The accounts fell victim to credential-stuffing attacks, according to the New York State AG.
There have been more than 1.1 million online accounts compromised in a series of credential-stuffing attacks against 17 different companies, according to a New York State investigation.
Credential-stuffing attacks, such as last year’s attack on Spotify, use automated scripts to try high volumes of usernames and password combinations against online accounts in an effort to take them over. Once in, cybercriminals can use the compromised accounts for various purposes: As a pivot point to penetrate deeper into a victim’s machine and network; to drain accounts of sensitive information (or monetary value); and if it’s an email account, they can impersonate the victim for attacks on others.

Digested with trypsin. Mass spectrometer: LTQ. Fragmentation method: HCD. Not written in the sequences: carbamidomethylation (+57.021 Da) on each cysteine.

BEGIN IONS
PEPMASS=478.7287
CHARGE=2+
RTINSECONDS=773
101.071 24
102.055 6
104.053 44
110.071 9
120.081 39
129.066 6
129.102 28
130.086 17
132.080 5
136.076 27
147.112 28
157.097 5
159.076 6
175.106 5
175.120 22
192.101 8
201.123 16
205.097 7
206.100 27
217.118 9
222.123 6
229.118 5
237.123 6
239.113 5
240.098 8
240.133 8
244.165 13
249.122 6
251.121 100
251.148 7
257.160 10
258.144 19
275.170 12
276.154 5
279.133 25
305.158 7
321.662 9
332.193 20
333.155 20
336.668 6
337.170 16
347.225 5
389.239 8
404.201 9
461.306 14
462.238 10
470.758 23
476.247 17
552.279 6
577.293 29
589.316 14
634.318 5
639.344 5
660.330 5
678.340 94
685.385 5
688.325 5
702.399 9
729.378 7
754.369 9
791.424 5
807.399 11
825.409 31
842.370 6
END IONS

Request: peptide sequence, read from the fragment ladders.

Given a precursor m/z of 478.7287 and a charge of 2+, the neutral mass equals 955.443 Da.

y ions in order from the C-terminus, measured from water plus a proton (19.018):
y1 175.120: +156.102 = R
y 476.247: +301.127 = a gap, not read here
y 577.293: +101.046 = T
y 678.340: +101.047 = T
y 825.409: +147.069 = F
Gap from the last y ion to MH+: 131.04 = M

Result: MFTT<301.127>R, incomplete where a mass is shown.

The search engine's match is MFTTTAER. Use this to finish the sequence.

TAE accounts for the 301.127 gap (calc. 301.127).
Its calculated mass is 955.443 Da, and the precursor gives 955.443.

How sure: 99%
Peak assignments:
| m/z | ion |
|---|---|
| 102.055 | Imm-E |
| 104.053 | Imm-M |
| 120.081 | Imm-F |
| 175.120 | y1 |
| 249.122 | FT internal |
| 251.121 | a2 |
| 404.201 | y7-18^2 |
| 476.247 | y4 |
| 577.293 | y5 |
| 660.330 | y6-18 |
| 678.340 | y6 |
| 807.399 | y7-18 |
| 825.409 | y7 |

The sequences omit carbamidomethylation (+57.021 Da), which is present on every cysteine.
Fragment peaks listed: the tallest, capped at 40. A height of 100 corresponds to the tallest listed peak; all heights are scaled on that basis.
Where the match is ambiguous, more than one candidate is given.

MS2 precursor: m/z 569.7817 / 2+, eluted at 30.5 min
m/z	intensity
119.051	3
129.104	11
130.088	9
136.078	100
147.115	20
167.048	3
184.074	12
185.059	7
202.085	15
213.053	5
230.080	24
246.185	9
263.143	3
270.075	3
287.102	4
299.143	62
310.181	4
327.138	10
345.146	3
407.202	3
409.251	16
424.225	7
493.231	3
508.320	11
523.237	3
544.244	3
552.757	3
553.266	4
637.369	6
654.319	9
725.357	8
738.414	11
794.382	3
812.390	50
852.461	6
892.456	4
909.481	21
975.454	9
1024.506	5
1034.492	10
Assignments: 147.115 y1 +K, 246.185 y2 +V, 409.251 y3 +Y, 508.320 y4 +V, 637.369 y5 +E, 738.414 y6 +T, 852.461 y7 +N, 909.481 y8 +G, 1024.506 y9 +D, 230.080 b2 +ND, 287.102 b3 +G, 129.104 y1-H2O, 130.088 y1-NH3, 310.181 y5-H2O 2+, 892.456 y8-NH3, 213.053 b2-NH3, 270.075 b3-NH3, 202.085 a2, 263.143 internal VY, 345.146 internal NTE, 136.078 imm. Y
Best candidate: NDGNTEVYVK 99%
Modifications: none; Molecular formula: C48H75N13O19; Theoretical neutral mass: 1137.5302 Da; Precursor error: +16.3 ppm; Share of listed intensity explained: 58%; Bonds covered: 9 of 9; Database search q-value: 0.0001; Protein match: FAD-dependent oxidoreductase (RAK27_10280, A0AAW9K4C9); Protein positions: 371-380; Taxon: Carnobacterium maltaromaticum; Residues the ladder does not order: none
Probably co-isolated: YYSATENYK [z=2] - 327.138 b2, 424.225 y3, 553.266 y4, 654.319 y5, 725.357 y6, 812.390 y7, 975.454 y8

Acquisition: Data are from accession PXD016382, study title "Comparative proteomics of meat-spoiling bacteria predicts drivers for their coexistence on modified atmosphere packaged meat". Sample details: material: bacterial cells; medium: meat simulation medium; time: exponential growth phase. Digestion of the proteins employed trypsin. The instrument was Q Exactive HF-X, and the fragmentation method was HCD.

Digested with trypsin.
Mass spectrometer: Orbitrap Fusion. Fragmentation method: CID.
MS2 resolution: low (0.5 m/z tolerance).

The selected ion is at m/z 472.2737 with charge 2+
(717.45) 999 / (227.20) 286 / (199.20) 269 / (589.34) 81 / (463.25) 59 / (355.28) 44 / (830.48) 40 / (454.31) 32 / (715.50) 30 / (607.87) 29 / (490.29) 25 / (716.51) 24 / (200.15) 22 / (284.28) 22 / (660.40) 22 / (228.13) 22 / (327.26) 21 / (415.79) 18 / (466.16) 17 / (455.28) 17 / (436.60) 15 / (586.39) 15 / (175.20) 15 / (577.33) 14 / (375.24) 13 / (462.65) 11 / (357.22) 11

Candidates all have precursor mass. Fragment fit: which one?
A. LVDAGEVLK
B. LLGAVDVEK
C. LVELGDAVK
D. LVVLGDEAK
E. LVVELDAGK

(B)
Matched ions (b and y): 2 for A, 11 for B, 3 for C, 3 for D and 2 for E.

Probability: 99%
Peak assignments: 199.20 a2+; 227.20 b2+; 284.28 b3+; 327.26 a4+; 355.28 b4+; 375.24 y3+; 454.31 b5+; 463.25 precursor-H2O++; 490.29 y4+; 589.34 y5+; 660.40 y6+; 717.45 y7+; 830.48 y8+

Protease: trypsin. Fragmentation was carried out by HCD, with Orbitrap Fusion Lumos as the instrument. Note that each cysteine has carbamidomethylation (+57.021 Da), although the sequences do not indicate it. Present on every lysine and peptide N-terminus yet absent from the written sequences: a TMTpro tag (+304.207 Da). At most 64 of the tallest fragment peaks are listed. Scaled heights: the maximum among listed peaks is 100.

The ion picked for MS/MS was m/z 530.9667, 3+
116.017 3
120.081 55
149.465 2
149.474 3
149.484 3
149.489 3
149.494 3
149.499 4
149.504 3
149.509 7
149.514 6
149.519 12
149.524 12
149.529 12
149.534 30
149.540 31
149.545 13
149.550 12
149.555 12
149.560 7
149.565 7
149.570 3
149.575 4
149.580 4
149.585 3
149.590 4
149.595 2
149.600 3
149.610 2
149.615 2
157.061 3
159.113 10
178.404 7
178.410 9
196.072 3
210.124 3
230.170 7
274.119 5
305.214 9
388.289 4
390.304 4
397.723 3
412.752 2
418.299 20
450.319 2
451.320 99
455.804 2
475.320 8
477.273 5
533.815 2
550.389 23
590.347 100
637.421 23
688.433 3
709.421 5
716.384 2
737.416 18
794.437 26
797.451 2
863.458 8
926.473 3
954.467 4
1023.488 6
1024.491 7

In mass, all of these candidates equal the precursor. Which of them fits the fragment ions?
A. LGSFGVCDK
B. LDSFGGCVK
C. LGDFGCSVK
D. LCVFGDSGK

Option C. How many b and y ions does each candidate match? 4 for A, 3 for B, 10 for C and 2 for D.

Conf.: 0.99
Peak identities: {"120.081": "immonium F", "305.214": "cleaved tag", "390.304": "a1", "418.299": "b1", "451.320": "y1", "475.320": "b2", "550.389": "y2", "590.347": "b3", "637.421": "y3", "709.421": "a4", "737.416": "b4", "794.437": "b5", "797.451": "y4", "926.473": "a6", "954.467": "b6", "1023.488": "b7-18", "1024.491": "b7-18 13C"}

Such attacks are often successful thanks to password reuse and the use of common/easy-to-guess passwords, like “123456.” And they’re costly: The Ponemon Institute’s Cost of Credential Stuffing report found that businesses lose an average of $6 million per year to credential stuffing in the form of application downtime, lost customer, and increased IT costs.
“With over 8.4 billion passwords in the wild and over 3.5 billion of those passwords tied to actual email